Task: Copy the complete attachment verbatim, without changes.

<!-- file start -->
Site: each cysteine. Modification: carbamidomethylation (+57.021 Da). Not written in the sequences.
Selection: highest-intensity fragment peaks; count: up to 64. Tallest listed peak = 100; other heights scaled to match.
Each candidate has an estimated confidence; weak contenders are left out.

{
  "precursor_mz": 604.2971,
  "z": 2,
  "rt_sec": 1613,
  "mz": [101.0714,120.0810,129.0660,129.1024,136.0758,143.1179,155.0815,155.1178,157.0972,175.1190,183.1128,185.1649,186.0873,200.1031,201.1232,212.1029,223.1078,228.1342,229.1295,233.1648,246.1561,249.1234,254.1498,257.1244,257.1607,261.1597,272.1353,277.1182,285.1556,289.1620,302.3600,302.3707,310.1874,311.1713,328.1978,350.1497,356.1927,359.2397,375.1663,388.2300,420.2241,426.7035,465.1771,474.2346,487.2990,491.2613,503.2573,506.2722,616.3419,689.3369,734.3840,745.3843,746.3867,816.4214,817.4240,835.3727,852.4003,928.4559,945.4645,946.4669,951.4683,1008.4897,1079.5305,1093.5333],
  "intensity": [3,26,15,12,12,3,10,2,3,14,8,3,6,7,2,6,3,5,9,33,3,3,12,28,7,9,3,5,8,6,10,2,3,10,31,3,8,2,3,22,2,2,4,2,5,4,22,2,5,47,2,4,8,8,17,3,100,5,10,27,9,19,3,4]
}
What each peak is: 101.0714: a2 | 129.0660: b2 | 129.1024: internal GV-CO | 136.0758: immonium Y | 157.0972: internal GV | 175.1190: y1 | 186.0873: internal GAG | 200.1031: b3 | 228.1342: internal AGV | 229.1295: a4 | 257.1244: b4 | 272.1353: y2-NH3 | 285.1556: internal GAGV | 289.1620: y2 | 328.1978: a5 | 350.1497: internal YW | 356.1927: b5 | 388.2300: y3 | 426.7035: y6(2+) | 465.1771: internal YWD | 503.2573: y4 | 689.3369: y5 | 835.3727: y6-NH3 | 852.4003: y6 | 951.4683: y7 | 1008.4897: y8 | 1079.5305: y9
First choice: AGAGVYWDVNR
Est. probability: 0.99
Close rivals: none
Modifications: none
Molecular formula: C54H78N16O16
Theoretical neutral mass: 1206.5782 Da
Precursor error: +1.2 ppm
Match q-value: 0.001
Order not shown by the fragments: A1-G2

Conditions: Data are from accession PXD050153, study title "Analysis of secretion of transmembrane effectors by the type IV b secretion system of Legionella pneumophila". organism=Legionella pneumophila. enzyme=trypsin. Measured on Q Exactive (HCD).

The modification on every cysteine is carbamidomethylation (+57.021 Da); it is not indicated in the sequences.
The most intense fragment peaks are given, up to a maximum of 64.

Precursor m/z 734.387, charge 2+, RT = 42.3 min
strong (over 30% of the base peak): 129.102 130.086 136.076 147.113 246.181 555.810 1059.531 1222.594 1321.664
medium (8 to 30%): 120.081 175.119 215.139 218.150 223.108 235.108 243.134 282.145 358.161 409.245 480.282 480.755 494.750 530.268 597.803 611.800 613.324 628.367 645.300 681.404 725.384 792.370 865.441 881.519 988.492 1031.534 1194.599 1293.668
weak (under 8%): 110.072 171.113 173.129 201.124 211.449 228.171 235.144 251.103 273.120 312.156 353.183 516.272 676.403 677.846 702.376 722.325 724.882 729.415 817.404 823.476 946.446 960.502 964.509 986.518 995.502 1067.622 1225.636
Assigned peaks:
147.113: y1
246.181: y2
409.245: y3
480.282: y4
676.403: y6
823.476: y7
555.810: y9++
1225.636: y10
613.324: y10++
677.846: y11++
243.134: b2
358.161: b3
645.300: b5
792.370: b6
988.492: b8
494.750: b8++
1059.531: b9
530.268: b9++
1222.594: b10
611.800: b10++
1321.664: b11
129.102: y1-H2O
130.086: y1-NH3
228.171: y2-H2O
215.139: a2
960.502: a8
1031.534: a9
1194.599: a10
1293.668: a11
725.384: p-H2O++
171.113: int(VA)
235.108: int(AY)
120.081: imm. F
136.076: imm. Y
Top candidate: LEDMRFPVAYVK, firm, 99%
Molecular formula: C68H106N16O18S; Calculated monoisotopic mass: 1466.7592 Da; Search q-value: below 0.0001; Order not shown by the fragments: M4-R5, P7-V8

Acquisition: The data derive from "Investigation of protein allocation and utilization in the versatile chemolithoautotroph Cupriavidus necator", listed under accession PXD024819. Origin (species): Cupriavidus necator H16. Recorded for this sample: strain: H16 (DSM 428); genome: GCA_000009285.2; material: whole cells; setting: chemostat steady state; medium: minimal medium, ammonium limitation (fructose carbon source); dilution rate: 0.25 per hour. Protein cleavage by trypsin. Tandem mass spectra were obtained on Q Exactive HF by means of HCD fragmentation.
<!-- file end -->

Site: each cysteine. Modification: carbamidomethylation (+57.021 Da). Not written in the sequences.
Selection: highest-intensity fragment peaks; count: up to 64. Tallest listed peak = 100; other heights scaled to match.
Each candidate has an estimated confidence; weak contenders are left out.

{
  "precursor_mz": 604.2971,
  "z": 2,
  "rt_sec": 1613,
  "mz": [101.0714,120.0810,129.0660,129.1024,136.0758,143.1179,155.0815,155.1178,157.0972,175.1190,183.1128,185.1649,186.0873,200.1031,201.1232,212.1029,223.1078,228.1342,229.1295,233.1648,246.1561,249.1234,254.1498,257.1244,257.1607,261.1597,272.1353,277.1182,285.1556,289.1620,302.3600,302.3707,310.1874,311.1713,328.1978,350.1497,356.1927,359.2397,375.1663,388.2300,420.2241,426.7035,465.1771,474.2346,487.2990,491.2613,503.2573,506.2722,616.3419,689.3369,734.3840,745.3843,746.3867,816.4214,817.4240,835.3727,852.4003,928.4559,945.4645,946.4669,951.4683,1008.4897,1079.5305,1093.5333],
  "intensity": [3,26,15,12,12,3,10,2,3,14,8,3,6,7,2,6,3,5,9,33,3,3,12,28,7,9,3,5,8,6,10,2,3,10,31,3,8,2,3,22,2,2,4,2,5,4,22,2,5,47,2,4,8,8,17,3,100,5,10,27,9,19,3,4]
}
What each peak is: 101.0714: a2 | 129.0660: b2 | 129.1024: internal GV-CO | 136.0758: immonium Y | 157.0972: internal GV | 175.1190: y1 | 186.0873: internal GAG | 200.1031: b3 | 228.1342: internal AGV | 229.1295: a4 | 257.1244: b4 | 272.1353: y2-NH3 | 285.1556: internal GAGV | 289.1620: y2 | 328.1978: a5 | 350.1497: internal YW | 356.1927: b5 | 388.2300: y3 | 426.7035: y6(2+) | 465.1771: internal YWD | 503.2573: y4 | 689.3369: y5 | 835.3727: y6-NH3 | 852.4003: y6 | 951.4683: y7 | 1008.4897: y8 | 1079.5305: y9
First choice: AGAGVYWDVNR
Est. probability: 0.99
Close rivals: none
Modifications: none
Molecular formula: C54H78N16O16
Theoretical neutral mass: 1206.5782 Da
Precursor error: +1.2 ppm
Match q-value: 0.001
Order not shown by the fragments: A1-G2

Conditions: Data are from accession PXD050153, study title "Analysis of secretion of transmembrane effectors by the type IV b secretion system of Legionella pneumophila". organism=Legionella pneumophila. enzyme=trypsin. Measured on Q Exactive (HCD).

The modification on every cysteine is carbamidomethylation (+57.021 Da); it is not indicated in the sequences.
The most intense fragment peaks are given, up to a maximum of 64.

Precursor m/z 734.387, charge 2+, RT = 42.3 min
strong (over 30% of the base peak): 129.102 130.086 136.076 147.113 246.181 555.810 1059.531 1222.594 1321.664
medium (8 to 30%): 120.081 175.119 215.139 218.150 223.108 235.108 243.134 282.145 358.161 409.245 480.282 480.755 494.750 530.268 597.803 611.800 613.324 628.367 645.300 681.404 725.384 792.370 865.441 881.519 988.492 1031.534 1194.599 1293.668
weak (under 8%): 110.072 171.113 173.129 201.124 211.449 228.171 235.144 251.103 273.120 312.156 353.183 516.272 676.403 677.846 702.376 722.325 724.882 729.415 817.404 823.476 946.446 960.502 964.509 986.518 995.502 1067.622 1225.636
Assigned peaks:
147.113: y1
246.181: y2
409.245: y3
480.282: y4
676.403: y6
823.476: y7
555.810: y9++
1225.636: y10
613.324: y10++
677.846: y11++
243.134: b2
358.161: b3
645.300: b5
792.370: b6
988.492: b8
494.750: b8++
1059.531: b9
530.268: b9++
1222.594: b10
611.800: b10++
1321.664: b11
129.102: y1-H2O
130.086: y1-NH3
228.171: y2-H2O
215.139: a2
960.502: a8
1031.534: a9
1194.599: a10
1293.668: a11
725.384: p-H2O++
171.113: int(VA)
235.108: int(AY)
120.081: imm. F
136.076: imm. Y
Top candidate: LEDMRFPVAYVK, firm, 99%
Molecular formula: C68H106N16O18S; Calculated monoisotopic mass: 1466.7592 Da; Search q-value: below 0.0001; Order not shown by the fragments: M4-R5, P7-V8

Acquisition: The data derive from "Investigation of protein allocation and utilization in the versatile chemolithoautotroph Cupriavidus necator", listed under accession PXD024819. Origin (species): Cupriavidus necator H16. Recorded for this sample: strain: H16 (DSM 428); genome: GCA_000009285.2; material: whole cells; setting: chemostat steady state; medium: minimal medium, ammonium limitation (fructose carbon source); dilution rate: 0.25 per hour. Protein cleavage by trypsin. Tandem mass spectra were obtained on Q Exactive HF by means of HCD fragmentation.